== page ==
'Brazil has a statue of Christ the Redeemer in Rio de Janeiro. The monument (not including the pedestal) is 30 metres tall. Only 30! The residents of the Polish town of Świebodzin decided that this was a very poor result and took action. The statue of Christ cannot be only 30 metres tall! Therefore, Jesus Christ the King of the Universe, as the title says, is 33 metres tall! And has a golden crown. He overlooks the Polish villages and fields. Finally, we can breathe a sigh of relief. We beat the world record for the tallest statue of Christ! Thank you Świebodzin!' writes Tymek Jezierski.
‘It was very hard for me to find a common point between Poland and Brazil. The only association that occurred to me was the similar, almost fanatical approach to football. Since I still don’t know what “offside” is, I decided that using the motif of football would be fraud on my part. Eventually, I focused on topics that could be much more interesting graphically. In the case of Poland I used the figure of Lajkonik . I wanted to refer to the poster by Henryk Tomaszewski from 1966, which is also part of the exhibition. The Brazilian poster represents a street musician, accompanied by a toucan, a bird symbolic of Brazil’, explains Dawid Ryski.
‘Poland is a country that has preserved its cultural heritage and meddled with nature in a more harmonious way. This is visible in its historical buildings surrounded by lots of natural space. The lush scenery sometimes verges on the fantastical and appears almost unreal. This perception is exaggerated in my composition of geometric shapes, depicting both the architecture and the surrounding nature.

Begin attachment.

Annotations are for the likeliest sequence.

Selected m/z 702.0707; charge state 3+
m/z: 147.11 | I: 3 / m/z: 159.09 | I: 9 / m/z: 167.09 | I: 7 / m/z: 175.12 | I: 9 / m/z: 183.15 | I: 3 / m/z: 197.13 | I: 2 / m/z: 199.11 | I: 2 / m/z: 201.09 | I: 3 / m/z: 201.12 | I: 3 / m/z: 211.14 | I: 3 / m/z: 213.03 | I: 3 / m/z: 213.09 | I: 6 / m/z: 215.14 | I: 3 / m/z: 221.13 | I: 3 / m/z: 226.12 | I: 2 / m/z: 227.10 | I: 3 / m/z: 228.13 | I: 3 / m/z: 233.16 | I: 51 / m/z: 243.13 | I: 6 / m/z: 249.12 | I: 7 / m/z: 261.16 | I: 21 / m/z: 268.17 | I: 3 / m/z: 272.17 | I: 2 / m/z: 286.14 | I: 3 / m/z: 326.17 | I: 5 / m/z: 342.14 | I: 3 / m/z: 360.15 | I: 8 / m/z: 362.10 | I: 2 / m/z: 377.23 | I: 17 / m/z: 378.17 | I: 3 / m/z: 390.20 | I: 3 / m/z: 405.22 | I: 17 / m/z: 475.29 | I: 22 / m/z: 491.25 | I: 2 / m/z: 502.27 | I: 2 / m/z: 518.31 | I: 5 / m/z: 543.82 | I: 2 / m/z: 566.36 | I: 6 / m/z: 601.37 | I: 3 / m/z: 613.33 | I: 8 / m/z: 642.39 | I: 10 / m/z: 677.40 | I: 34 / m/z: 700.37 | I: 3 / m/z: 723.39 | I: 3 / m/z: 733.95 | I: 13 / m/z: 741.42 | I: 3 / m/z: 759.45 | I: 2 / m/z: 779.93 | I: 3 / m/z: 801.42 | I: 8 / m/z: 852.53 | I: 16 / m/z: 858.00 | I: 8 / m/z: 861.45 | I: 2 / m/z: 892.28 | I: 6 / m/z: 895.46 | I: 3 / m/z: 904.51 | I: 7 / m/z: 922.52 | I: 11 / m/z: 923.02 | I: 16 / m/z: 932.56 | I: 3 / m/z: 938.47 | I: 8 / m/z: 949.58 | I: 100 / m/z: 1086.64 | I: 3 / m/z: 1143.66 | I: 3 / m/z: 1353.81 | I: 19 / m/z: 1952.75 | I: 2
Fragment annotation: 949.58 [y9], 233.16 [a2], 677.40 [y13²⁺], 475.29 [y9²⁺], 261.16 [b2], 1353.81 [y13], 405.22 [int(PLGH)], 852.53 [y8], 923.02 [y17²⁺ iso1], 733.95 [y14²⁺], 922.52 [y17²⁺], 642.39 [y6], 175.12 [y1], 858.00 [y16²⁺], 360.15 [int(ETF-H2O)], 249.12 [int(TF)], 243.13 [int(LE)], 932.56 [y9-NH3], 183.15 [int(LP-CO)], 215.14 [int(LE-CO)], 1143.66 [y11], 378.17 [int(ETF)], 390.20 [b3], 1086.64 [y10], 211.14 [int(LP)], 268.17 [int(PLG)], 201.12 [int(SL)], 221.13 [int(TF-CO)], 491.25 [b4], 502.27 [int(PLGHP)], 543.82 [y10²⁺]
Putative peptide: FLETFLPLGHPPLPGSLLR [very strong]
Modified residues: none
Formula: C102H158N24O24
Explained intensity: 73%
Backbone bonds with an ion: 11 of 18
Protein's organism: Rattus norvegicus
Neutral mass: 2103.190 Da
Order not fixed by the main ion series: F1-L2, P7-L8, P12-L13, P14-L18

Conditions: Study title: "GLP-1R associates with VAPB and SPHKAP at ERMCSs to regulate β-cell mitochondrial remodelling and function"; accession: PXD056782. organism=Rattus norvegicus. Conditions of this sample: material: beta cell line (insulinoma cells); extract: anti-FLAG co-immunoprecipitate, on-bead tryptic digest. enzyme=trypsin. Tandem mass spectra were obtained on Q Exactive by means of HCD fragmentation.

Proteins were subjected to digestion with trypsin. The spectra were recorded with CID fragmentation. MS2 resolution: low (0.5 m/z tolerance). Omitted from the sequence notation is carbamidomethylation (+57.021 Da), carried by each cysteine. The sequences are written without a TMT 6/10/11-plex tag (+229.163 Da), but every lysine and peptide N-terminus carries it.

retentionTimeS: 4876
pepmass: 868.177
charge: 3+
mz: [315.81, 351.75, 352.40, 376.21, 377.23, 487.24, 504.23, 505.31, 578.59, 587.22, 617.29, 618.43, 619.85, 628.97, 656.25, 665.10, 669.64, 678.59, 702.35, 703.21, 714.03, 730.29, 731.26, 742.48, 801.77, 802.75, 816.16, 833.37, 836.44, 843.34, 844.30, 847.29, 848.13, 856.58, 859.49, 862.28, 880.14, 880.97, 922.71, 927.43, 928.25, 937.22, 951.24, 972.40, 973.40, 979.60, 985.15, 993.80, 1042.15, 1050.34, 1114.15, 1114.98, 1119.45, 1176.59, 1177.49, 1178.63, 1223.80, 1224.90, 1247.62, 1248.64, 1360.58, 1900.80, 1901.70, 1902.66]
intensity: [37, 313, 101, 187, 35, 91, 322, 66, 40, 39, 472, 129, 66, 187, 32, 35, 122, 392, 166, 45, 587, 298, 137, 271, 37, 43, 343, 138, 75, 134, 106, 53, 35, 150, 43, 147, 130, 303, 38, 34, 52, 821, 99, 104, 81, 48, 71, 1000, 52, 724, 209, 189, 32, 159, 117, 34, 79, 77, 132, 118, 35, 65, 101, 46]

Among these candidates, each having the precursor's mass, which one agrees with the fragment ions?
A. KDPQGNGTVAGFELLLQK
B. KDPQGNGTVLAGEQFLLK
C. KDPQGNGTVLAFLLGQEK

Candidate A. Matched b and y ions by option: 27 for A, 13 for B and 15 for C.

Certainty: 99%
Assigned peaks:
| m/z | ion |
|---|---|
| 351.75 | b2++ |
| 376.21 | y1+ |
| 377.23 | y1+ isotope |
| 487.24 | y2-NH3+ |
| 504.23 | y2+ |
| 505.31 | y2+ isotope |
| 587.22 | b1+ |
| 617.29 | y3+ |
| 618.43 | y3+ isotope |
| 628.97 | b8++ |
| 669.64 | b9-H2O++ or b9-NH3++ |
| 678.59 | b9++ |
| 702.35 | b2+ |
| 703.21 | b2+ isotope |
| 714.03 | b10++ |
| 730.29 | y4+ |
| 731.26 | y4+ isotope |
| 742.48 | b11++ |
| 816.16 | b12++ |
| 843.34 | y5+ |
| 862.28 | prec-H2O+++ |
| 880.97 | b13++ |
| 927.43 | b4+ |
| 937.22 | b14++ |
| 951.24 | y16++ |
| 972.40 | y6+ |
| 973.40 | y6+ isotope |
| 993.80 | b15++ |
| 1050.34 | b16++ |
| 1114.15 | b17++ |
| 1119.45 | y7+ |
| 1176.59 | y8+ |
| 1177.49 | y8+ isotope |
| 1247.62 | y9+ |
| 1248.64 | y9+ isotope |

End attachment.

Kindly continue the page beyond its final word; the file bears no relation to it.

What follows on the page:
‘Brazil, a giant country that grew in a disorderly fashion, abounds in landscapes and natural environments. Perhaps because of this abundance of natural resources, human intervention often does not respect and preserve nature in its original form. Beautiful beaches surrounded by buildings are a typical facet of the Brazilian scenery. Furthermore, there are disadvantaged communities and visible social inequality’, writes Grande Circular.
‘Travelling and seeing new places nurtures memories and reminiscences. When I first visited Poland in the late 1970s, I was a young man in love with Polish posters, and bought several of them at fairs in Poznań and Warsaw. I was delighted to see that they were accessible to my eyes, hands, and wallet. The Christ the King Statue in Świebodzin, Poland, and Christ the Redeemer in Rio de Janeiro invite both pilgrims and tourists with open arms. These are giant-format postcards that resemble each other and compete in majesty, size, weight, and wingspan. Symbols of the two countries, landmarks in foreign tourists’ imaginations – both invite people to visit their countries!’ explains Rico Lins.